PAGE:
The evolution of public attitude toward the tax has been documented by the Canadian political scientist Kathryn Harrison. She shows that attitudes toward the carbon tax have swung sharply from majority opposition to support since the middle of 2011. Harrison (2013) notes a few factors that may have contributed to this swing of opinion including 1) growing acceptance (p.52) that the tax was “here to stay”; 2) less media attention on the tax; and 3) a growing recognition that eliminating the tax would create a budget shortfall of roughly 3 percent that would be difficult to make up. She also notes that over time the rebated tax revenue has shifted from rebates to people (and especially low-income households) to tax reductions that favor “more specific, and presumably more attentive, subpopulations” such as business groups receiving special tax breaks. This suggests a coalition is emerging to support maintaining the tax.

British Columbia’s carbon tax is a case study of a revenue neutral tax reform where the revenue is used to lower other taxes so that overall tax collections are unchanged. It was a politically savvy approach since BC residents couldn’t argue that the tax would simply increase their overall tax burden. In returning the revenue in a visible and transparent way, policymakers undercut a potential opposition to the tax.

British Columbia’s experience with a carbon tax informed Canada’s roll-out of a national carbon policy. In October 2016, the Canadian federal government extended carbon pricing to all Canadian provinces. Each province is free to establish a carbon pricing approach as it sees fit so long as it satisfies criteria laid out in the federal pricing system. Specifically, pricing has to apply broadly and be at or above a federal benchmark of $10 per metric ton (Canadian) in 2017; the benchmark rises by $10 a year until it hits $50 in 2022. Provinces that don’t adhere to federal guidelines are subject to a federal carbon levy so that carbon pollution is priced in every province.22 The federal approach honors Canada’s commitment to its federal structure and provincial rights while ensuring national action is taken and consistent pricing achieved across Canadian provinces.

Taxing carbon pollution is an idea solidly grounded in economic theory. A tax on carbon pollution uses the power of markets to shift behavior, encourage energy savings, incentivize clean energy innovation, and raise money that we can use to good purpose elsewhere in the federal budget. Despite all this, it’s clear that people have a visceral dislike of taxes. This dislike can be traced to various factors, including the complexity of the current tax code and a sense that others are not paying their fair share of taxes.23 The question, however, is how best to achieve the goal of reducing our carbon emissions and avoiding the damages from those on-going emissions. The best policy is the policy that balances simplicity, efficiency, and fairness. Pointing to the problems with taxes without looking at the drawbacks of the alternatives is unfair to tax policy. Or as Winston Churchill noted in another context, “[m]any forms of government have been tried . . . Indeed, it has been said that democracy is the worst form of Government except for all those other forms that have been tried . . .”24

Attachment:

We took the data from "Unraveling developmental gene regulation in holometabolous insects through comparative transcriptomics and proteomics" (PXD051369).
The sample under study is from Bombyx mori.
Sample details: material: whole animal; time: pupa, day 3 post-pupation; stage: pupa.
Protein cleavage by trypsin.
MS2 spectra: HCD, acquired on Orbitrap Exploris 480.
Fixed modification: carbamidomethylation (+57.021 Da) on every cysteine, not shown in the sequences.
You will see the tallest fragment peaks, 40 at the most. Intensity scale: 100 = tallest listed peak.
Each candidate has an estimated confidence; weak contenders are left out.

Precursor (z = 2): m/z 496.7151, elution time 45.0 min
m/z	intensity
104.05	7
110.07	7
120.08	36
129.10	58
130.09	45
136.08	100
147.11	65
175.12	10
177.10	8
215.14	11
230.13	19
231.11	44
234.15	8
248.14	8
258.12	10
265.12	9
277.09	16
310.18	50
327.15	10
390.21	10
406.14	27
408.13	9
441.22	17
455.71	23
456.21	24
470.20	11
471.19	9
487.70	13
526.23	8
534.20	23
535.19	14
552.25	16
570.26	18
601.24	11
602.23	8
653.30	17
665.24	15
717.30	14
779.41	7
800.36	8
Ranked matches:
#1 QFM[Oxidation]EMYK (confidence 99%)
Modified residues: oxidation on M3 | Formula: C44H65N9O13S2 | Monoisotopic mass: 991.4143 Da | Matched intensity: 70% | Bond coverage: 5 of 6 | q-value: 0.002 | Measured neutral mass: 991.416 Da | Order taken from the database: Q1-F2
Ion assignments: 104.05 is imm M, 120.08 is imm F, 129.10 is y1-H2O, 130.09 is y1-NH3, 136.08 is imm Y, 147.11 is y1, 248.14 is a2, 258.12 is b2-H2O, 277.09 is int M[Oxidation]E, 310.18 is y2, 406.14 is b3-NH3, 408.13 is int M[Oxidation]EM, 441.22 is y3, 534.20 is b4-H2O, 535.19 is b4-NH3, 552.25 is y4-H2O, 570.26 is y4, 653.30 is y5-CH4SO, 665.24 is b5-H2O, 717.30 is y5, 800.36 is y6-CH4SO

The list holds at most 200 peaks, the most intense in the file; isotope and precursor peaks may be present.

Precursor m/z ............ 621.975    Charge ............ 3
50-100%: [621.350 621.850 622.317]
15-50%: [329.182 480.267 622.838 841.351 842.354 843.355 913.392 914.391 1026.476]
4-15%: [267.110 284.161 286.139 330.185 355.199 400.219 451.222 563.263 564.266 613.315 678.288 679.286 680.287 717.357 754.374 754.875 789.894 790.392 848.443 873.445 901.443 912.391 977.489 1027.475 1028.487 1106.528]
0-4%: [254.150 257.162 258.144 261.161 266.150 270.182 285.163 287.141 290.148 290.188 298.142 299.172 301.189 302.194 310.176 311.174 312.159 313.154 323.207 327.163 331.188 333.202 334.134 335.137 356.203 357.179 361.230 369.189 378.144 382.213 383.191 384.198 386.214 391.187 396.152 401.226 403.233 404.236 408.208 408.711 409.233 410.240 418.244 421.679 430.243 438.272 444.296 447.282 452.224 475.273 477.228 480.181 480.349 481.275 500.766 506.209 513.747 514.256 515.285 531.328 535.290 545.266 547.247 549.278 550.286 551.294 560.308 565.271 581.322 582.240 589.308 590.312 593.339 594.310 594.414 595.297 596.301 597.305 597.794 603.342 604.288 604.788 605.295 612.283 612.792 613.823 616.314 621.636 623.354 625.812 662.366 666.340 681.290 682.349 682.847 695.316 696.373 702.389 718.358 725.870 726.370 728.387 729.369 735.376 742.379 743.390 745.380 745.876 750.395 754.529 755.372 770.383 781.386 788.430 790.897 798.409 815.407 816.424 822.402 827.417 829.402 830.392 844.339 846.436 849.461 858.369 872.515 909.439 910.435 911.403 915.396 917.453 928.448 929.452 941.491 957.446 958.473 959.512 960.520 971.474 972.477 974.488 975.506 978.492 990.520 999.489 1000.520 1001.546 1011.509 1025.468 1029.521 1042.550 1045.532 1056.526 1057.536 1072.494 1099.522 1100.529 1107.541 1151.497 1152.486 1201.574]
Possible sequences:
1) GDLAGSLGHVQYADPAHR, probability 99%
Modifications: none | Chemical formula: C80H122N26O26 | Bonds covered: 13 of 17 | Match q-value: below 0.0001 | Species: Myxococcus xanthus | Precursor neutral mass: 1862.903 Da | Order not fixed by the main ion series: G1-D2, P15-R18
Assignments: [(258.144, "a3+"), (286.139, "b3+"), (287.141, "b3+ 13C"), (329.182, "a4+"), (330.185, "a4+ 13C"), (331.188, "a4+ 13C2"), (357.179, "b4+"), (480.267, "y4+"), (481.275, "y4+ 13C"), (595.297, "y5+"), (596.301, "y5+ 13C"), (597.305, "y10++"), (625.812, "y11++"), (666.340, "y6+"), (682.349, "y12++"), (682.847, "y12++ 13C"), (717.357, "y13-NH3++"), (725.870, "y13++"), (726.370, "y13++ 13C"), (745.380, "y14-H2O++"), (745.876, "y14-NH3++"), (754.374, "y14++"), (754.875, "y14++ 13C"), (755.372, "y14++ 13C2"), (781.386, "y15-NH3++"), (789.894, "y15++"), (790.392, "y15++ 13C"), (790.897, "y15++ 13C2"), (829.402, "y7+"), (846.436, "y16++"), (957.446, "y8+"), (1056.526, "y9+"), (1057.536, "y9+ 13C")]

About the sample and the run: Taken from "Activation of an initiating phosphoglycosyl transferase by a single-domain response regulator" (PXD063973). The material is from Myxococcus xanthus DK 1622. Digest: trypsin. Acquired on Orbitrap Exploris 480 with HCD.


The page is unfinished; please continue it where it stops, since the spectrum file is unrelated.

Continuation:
(1.) Coase’s 1960 paper, “The Problem of Social Cost,” has over 30,000 citations on Google Scholar, more than double the citations of the top-ranked papers by other Nobel laureates such as Joseph Stiglitz, Paul Krugman, and Paul Samuelson. Douglas Allen has a precis of the case at www.sfu.ca/~allen/Sturges v Bridgman.doc, accessed May 9, 2017.

(2.) Coase recounts his life story in the autobiography he provided to the Nobel Committee after receiving the 1991 Nobel Prize in Economics, http://www.nobelprize.org/nobel_prizes/economic-sciences/laureates/1991/coase-bio.html, accessed May 11, 2017.

(3.) Burning fossil fuels also creates local pollutants such as ozone and particulate matter that have damaging health effects. Those are ignored here. But any policy to reduce carbon pollution would have the additional benefit of reducing local pollutants.

(4.) The statement that something is not optimal suggests there is something we are trying to optimize. In this example it is the joint profits of the confectioner and doctor. But this statement holds regardless of what we are trying to optimize, whether it is the sum of profits in society, consumer well-being, or some other societal goal.

(5.) This is an example of marginal analysis which looks at the effects on joint profits of an increase or decrease of one unit of production (a marginal change).

(6.) This anecdote is recounted in Coase’s obituary written by Lyons (2013).

(7.) Power plant statistics for 2015 from the US Energy Information Administration (EIA)’s Electric Power Annual, Table 4.1, https://www.eia.gov/electricity/annual/. Vehicle statistics from the Bureau of Transportation Statistics publication National Transportation Statistics, Table 1.11, https://www.rita.dot.gov/bts/sites/rita.dot.gov.bts/files/publications/national_transportation_statistics/index.html, both accessed May 13, 2017.